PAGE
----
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The Fall and Rise of Opie and Anthony
Dateline: 8/26/02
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Why did Opie and Anthony really get fired? Was it just a stunt gone bad? Did they really go over "the line" - wherever that line is and whoever decides it? Had they done something SO outrageous compared to previous New York City radio standards that they warranted immediate employment "execution"?

Some will argue that bad taste (or alternate taste) and radio go hand-in-hand. And, to that end, radio companies have been more than willing to turn a blind eye to off-color programs and personalities in the name of money and ratings. There is strong evidence to this attitude in recent history.

A 1988 Howard Stern broadcast of a "Christmas Party" over three stations including WXRK-FM, New York prompted the F.C.C. to fine each station a paltry $2,000 because of indecent programming broadcast at times when children would likely be listening. Then, in 1995, Infinity - the company that fired "Opie and Anthony" - paid $1.7 million dollars in fines for Stern's "indecency". Seems the stakes had been raised.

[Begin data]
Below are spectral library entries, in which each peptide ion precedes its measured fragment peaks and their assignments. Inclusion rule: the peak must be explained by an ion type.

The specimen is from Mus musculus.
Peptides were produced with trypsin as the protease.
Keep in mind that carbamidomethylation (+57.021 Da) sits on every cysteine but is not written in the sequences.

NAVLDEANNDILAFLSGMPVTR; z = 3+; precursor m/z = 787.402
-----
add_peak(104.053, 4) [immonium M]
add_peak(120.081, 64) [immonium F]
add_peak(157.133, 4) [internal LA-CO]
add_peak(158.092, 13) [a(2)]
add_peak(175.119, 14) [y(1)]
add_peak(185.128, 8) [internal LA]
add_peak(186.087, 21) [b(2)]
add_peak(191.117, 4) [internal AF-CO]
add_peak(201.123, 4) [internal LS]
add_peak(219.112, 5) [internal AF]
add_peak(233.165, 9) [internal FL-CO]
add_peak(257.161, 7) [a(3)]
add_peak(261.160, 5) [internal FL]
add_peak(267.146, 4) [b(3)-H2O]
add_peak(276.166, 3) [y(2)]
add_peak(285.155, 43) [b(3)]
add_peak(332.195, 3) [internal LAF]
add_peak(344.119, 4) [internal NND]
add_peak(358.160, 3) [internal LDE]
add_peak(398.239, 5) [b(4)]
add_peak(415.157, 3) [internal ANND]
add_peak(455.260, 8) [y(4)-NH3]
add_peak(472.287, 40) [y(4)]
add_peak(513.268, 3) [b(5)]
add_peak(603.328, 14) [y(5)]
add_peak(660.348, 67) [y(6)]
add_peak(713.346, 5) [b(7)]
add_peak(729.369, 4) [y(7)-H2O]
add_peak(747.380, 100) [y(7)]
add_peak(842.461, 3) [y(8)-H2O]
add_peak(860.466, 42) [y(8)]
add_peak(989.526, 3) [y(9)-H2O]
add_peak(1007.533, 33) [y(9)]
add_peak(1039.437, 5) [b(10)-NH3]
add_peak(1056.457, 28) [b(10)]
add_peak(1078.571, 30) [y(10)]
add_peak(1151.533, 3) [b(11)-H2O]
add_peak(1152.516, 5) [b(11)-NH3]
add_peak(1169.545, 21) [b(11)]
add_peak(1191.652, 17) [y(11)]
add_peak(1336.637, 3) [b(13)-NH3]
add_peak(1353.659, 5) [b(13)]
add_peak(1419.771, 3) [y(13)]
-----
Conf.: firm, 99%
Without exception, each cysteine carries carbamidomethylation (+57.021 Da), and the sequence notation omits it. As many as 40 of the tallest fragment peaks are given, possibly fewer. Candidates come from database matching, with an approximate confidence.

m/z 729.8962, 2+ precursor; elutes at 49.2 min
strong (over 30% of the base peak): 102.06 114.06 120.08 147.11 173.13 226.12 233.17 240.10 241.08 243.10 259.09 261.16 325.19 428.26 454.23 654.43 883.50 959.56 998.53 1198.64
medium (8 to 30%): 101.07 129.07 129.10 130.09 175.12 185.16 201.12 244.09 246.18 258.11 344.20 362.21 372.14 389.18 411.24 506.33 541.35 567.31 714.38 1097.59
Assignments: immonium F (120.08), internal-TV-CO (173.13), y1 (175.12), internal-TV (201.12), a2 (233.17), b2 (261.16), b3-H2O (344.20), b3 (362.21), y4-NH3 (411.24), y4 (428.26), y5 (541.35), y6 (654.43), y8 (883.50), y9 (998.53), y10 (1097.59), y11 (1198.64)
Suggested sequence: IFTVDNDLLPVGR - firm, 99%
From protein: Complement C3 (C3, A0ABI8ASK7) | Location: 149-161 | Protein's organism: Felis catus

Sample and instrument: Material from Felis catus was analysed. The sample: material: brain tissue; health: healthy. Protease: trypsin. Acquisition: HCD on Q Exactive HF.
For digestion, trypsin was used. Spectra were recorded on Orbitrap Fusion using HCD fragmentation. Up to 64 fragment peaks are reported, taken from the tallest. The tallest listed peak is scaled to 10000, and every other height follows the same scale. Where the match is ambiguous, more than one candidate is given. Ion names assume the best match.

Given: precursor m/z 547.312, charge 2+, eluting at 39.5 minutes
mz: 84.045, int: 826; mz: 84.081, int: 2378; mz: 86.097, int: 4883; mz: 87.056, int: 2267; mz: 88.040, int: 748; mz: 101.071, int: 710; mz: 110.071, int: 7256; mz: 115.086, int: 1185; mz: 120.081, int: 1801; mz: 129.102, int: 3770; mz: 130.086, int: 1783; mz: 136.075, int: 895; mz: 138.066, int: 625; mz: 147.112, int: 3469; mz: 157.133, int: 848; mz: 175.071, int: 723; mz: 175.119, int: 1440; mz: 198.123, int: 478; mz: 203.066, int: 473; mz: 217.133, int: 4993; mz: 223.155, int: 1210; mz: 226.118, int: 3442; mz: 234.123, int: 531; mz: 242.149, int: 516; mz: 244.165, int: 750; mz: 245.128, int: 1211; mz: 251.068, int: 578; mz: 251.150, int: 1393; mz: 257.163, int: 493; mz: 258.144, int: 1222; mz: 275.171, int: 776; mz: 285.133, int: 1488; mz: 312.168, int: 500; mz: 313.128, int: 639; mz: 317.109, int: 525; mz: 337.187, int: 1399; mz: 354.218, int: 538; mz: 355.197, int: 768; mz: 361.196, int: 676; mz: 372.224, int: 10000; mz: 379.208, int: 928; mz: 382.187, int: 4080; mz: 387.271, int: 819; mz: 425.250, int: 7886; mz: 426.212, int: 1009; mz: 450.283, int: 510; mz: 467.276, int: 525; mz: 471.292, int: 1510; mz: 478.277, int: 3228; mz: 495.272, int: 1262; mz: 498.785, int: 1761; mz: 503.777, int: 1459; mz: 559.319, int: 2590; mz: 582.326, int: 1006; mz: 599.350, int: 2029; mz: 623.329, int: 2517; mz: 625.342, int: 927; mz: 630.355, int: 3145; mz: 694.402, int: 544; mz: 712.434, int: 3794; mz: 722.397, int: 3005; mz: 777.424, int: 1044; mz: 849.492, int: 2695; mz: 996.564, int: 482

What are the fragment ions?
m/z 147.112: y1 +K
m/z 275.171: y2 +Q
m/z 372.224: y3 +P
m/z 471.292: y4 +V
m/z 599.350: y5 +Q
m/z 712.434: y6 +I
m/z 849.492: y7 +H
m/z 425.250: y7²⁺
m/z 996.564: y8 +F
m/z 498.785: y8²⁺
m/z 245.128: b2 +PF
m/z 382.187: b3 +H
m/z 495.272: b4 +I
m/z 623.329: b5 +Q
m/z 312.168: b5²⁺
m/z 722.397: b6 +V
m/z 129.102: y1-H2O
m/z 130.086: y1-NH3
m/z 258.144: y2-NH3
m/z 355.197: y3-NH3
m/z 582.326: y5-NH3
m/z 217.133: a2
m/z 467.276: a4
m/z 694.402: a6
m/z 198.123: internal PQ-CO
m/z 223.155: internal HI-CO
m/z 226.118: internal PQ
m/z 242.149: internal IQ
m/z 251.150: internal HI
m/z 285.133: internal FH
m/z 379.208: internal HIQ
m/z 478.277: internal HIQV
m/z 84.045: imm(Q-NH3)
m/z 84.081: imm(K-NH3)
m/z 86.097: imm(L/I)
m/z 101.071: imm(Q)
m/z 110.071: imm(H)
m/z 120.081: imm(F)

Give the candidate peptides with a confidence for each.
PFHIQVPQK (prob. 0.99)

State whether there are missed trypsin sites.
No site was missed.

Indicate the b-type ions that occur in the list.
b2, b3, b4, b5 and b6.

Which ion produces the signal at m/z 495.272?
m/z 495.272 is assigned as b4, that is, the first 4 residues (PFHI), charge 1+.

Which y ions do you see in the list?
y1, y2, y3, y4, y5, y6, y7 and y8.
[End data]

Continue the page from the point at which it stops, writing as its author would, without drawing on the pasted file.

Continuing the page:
In 1993, radio personality Mancow (now in Chicago) blocked the Golden Gate Bridge to get a haircut (in protest of Bill Clinton's highly controversial haircut that took place on a runway, delaying airport operations). That stunt wound up costing Mancow's former station $1.5 million dollars to cover the inconvenience to commuters that morning.

This morning, The New York Post is reporting that Clear Channel, the owner of New York's Classic Rock Q104, may be looking at "Opie and Anthony" as a morning rival to Howard Stern. Leslie Gold, a recent hire, is now doing mornings there.

If that is true, then Clear Channel would have to be crunching numbers and doing some soul-searching.

Considering some of the bad publicity Clear Channel has had lately, would the corporate giant - owner of over 1200 other radio stations - really want the potential headache? Opie and Anthony would definitely bring a challenge to Stern and bring immediate numbers (ratings) to the Q104 morning show, but there should be no doubt, the Catholic League would be monitoring Opie and Anthony's every word, waiting for another opportunity to try and remove them from the airwaves. And although it would be fun to finally witness the inevitable duel between O&A and Stern, does Clear Channel want this anxiety? The only question for Clear Channel is always one thing: what is the profit potential.

In the end, Infinity did not stand by Opie and Anthony because it was worried what their antics might be doing to the good name of the company. Infinity knew who they hired to begin with: they were not choir boys. Rather, it was simply bottom line dollars. It might have been worth it to pay a fine of a million or two dollars in lieu of the increased ratings/ad dollars publicity brings. But, losing the WNEW-FM license in a high-profile investigation prompted by the Catholic League just wasn't cost-efficient. They can find someone to make new ratings, but they can't make a new license.

- Corey Deitz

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